brain-interfaces

Brain-Interfaces is your one-stop shop for all things brain-computer interface (BCI), brain-machine interface (BMI), and neuroprosthetics. This section covers both invasive and noninvasive hardware as well as interesting programming, software, and analysis techniques emerging in the field.

  • The future of brain-computer interface: A glimpse into the nanomembrane-filled crystal ball

    By gracewlindsay | November 6, 2012

    Brain-computer interface is... just what it sounds like. Some device is used to transfer information about the brain's activity to a computer, or vice versa. So we end up with two flavors of BCI: recording (for the brain-to-computer direction), and stimulating (for the computer-to-brain path). Utilizing the lucky fact that electrical signals are the language of the brain, we can do both of these things with tiny electrodes placed either in, on, or next to cells. And with this dual pathway we can then read off motor cortex information in order to move a prosthetic limb, or send seizure-combating signals into an epileptic brain. It seems so simple, right? Read the rest of this entry »

  • Bringing together Biologically Inspired Vision and BMI on Mobile Robots

    By Varsha Shankar | August 25, 2012

    God and the human brain work in mysterious ways. Imagine if we could harness the power of the brain to move objects around in the world like a telekinetic super power. Better still, imagine a patient with locked-in syndrome plus those super powers and an object recognition system that is designed to look and learn like we do! Enter CogEye, Unlock and the topic of this post. Read the rest of this entry »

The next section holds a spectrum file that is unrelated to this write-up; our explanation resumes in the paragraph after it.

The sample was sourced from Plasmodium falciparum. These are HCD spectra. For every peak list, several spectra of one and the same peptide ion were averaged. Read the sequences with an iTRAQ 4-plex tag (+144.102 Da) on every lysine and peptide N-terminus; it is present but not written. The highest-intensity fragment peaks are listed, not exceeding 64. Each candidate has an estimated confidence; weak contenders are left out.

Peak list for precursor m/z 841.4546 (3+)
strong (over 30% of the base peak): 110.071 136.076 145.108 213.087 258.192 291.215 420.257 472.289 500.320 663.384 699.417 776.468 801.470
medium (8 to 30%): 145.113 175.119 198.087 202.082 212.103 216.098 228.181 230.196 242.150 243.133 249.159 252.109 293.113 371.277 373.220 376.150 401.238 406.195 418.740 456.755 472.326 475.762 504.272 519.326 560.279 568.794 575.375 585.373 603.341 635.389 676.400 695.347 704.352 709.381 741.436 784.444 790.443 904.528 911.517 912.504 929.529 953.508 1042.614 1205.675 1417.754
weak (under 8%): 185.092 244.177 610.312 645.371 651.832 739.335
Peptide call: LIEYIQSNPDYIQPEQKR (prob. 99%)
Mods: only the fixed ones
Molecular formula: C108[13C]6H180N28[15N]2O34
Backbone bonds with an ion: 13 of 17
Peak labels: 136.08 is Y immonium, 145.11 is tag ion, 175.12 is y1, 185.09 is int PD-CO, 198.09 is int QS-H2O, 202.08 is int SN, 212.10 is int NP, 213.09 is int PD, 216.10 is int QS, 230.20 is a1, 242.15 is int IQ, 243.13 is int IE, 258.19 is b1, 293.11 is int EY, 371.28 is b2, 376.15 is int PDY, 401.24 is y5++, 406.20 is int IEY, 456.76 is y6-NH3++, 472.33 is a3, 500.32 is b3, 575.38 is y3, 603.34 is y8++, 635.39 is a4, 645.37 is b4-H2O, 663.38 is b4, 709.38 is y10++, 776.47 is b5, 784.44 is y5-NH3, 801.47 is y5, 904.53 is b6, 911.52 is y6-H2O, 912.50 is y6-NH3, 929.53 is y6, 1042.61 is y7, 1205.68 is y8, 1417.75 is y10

• Silicon synapses

    By Massimiliano Versace | December 8, 2011

    I was recently interviewed by Scope, a publication established in 2005 to showcase the work undertaken by the students in the MIT Graduate Program in Science Writing. The interview was about a research project led by Chi-Sang Poon, whose MIT group has designed a chip emulating in detail the dynamics of brain synapses, the junctions between neurons. Read the rest of this entry »

  • Study Computational Neuroscience at Boston University

    By Frank Guenther | September 21, 2011

    Computational BrainThe Computational Neuroscience PhD specialization of Boston University’s Graduate Program for Neuroscience provides students with a uniquely specialized curriculum that supplements core neuroscience coursework with advanced training in a wide array of computational methods for studying the nervous system and developing neuroscience-related technologies. Topics of study include: neural network modeling, neural dynamics, sensory, motor, and cognitive modeling, statistical modeling, sensory and motor prosthesis, brain-machine interfaces, neuroinformatics, neuromorphic engineering, and robotics. Coursework is chosen from the wide array of computational and neuroscience courses offered by the many departments and programs of the main Boston University campus and the BU School of Medicine. Students pursue their research interests in laboratories across the University and have the opportunity to combine hands on experimental research with highly sophisticated computational analysis.